Yoga Nidra helps in so many ways. It teaches you how to be aware of the body’s natural signals as you shift from wakefulness to sleep. You may even like to think of it as a sleep rehearsal, to some extent. The practice causes the dominant brainwave patterns to slow down. In a typical sleep cycle, once eyes are closed, the brain will move from a beta brain wave pattern to an alpha brain wave pattern. This is the brainwave state that many meditators are aiming to land in because it allows the mind to become more mailable, this shifting perspective naturally. When a sleeper is dreaming, they shift into a theta dominant brainwave pattern which is where REM sleep happens, and this is typically the state that the Yoga Nidra practitioner will experience visualisations. Once the dream is complete, a healthy sleep pattern will resume a delta dominant brainwave pattern, deep dreamless sleep (while the immune system is rebooted). It’s the most healing and restorative brainwave state we visit in our sleep cycle. In each of these states, the endocrine system is secreting unique hormonal and chemical cocktails that each have their own important purposes.
In a complete Yoga Nidra practice, you will visit each of these states and because you are aware throughout them, oftentimes, the quality of each state is amplified. It’s like training to up the quality of your sleep! Yoga Nidra helps move your nervous system from an incoherent state (where the 10,000 things pulling your attention in different directions and preventing the mind from slowing down) to a coherent state where your whole mind and body is focused on one thing, which creates a beautiful inner harmony.
When the nervous system is in a coherent state, it signals the endocrine system to secrete hormones that help us heal, rather than those not-so-favorable stress hormones.
It’s interesting to note that the more coherent you are as you fall asleep, the better the quality of sleep. Sleep researchers are slowly learning that when it comes to sleep, it’s not just quantity that matters – quality is important, too (quality sleep = reaching all of the sleep phases).
Do you have to be a practicing yogi to try Yoga Nidra?
No. You just have to be a human.
What are the biggest misconceptions around Yoga Nidra?
I think the biggest misconception is purely around what it is. People don’t know.
Because we live in such a ‘doing’ society and not so much a ‘being’ society, people feel they have to DO something to make progress or be productive. What they don’t realise is that you will get more done when you allow yourself to BE. Yoga Nidra is the perfect tool when it comes to helping yourself to be.
Plus, the longer you stick around and observe yourself and your inner world, the more interesting it becomes. There is an entire universe inside each of us, that is just waiting for us to pay attention. It’s fascinating what you will find in there the longer you practice.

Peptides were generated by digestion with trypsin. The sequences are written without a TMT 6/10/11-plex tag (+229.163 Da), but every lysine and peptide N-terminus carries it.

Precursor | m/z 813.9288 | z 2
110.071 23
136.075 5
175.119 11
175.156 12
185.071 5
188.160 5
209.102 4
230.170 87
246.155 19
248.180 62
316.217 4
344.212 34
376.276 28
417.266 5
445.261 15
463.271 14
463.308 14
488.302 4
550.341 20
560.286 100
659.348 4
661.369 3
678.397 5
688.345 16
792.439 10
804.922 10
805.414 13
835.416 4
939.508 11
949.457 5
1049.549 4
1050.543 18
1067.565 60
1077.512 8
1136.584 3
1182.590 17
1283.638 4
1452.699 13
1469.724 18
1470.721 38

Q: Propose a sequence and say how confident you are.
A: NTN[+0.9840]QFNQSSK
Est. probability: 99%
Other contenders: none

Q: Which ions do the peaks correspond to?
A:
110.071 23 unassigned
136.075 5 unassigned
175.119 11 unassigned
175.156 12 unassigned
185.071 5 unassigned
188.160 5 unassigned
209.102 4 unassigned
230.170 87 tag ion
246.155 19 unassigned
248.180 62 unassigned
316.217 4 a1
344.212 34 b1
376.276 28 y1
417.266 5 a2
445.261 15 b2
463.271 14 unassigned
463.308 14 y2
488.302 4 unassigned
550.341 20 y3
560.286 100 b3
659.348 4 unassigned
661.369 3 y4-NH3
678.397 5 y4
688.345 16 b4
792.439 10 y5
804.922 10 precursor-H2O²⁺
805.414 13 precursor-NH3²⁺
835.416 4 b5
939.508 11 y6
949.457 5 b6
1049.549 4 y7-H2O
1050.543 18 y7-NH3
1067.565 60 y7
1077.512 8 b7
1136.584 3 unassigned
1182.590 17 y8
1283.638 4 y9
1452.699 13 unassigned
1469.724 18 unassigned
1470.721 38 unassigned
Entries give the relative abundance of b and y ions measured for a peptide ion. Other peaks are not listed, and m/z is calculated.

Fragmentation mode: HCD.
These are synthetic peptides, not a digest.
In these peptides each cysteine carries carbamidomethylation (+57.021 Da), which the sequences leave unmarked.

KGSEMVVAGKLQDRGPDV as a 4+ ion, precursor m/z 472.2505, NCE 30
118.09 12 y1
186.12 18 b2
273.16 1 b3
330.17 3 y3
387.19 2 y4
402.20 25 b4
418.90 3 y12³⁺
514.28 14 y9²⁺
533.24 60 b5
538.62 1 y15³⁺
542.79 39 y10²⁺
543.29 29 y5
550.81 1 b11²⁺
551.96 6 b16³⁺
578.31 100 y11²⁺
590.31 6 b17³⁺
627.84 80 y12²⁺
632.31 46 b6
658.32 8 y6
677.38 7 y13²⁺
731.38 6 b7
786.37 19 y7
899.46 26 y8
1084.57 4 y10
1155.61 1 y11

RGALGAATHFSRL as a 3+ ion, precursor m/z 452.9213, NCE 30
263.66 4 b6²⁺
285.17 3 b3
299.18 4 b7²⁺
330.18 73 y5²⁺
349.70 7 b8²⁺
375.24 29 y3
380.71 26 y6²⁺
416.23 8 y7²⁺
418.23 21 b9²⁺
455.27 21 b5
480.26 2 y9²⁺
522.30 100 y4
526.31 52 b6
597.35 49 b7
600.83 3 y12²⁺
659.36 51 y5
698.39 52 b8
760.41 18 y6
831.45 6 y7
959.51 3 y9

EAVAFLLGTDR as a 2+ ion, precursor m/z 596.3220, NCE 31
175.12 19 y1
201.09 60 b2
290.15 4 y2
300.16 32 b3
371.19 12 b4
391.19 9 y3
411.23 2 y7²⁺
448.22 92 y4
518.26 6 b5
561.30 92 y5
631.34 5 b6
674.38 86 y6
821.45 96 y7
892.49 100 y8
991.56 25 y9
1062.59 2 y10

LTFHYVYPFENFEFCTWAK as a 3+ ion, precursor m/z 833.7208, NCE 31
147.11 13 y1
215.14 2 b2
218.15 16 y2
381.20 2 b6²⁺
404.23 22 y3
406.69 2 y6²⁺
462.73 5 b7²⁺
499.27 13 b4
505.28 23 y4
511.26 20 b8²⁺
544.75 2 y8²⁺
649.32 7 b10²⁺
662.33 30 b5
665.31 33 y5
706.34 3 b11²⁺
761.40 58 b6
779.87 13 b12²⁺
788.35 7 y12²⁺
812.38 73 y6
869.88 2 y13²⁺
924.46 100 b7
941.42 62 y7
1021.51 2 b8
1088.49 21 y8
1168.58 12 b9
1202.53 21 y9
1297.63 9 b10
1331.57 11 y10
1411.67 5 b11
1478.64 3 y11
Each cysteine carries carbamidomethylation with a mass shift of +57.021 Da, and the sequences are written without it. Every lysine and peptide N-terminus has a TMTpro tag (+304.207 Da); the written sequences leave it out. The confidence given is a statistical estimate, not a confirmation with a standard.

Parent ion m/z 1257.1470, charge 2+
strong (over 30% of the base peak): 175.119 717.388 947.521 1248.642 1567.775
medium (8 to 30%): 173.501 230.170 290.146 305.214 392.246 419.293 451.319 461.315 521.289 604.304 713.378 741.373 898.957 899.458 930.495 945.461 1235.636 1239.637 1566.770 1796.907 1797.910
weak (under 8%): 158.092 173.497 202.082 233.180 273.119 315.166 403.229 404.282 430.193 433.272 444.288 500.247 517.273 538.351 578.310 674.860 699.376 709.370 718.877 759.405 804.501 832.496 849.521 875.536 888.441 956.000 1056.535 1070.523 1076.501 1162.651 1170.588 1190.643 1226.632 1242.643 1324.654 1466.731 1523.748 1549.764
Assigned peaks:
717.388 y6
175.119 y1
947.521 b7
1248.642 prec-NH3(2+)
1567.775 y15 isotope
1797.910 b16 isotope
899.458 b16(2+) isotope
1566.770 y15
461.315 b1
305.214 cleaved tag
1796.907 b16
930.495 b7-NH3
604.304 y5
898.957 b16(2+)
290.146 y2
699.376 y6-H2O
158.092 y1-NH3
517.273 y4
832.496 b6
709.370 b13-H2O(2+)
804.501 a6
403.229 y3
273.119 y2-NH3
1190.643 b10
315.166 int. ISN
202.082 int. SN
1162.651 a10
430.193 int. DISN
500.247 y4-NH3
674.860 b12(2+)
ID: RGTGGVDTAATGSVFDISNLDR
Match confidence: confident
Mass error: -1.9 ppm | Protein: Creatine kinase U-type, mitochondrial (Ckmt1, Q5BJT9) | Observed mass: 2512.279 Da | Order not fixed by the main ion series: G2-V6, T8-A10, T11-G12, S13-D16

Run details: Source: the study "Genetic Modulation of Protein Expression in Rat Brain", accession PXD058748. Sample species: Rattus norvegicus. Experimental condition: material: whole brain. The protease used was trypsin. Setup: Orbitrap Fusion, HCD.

What does your personal sleep routine consist of?
Haha! Well, you know that they say: teach what you need to learn.
Dr. Matthew Walker, in his book Why We Sleep, states that roughly 70% of humans are morning people and 30% of humans are night owls. I’m definitely part of that 30% that loves the night. However, society is set up in favor of the morning person and my four-year-old son wakes me up around 645AM most days. So sleep is a challenge for me since becoming a mama.
I love that quiet time after everyone is in bed to take care of myself. What happens in that time varies, and I often stay up a little too late because I am the most productive, creative and content during that time. If I’m on my computer or device, I’ll use blue blocker glasses as to not disrupt my endocrine system too much. Before I jump into bed, I oil my face, brush and floss my teeth and give myself a moment of pause for self-care. When I get into bed, I spend a moment reflecting on what I am grateful for and give myself props for anything I did well that day.
This gives a boost to the healthy hormones that heal us. Then I’ll either do a Yoga Nidra practice or see how long and even I can get my breaths while watching my body start to down-regulate to sleep until I slip under. I’m also a very active and lucid dreamer – so that’s always interesting! In the mornings when I wake up, if my son lets me, I spend a moment writing down my dreams (strictly paper and pen, no device!). I refrain from using a typical alarm clock, in favour of a much more soothing a pleasurable sound.
I always, always make time for Yoga Nidra the next afternoon. So yes, as an adult, I schedule a nap in almost daily. It makes everything better!
What do you think most people are doing wrong when it comes to getting the type of sleep their body needs?
Too many screens in the bedroom (devices before bed, including television and smartphones).
These disrupt the secretions of melatonin which are key for a good night’s sleep. When we scroll, our brains are rewired in an unfavourable way – not to mention all those notifications creating stress in our bodies. Your device should have a bedtime of at least an hour prior to yourself
Jana Roemer runs yoga retreats and teaches private classes. Find out more here.
Words, Gemma Clarke.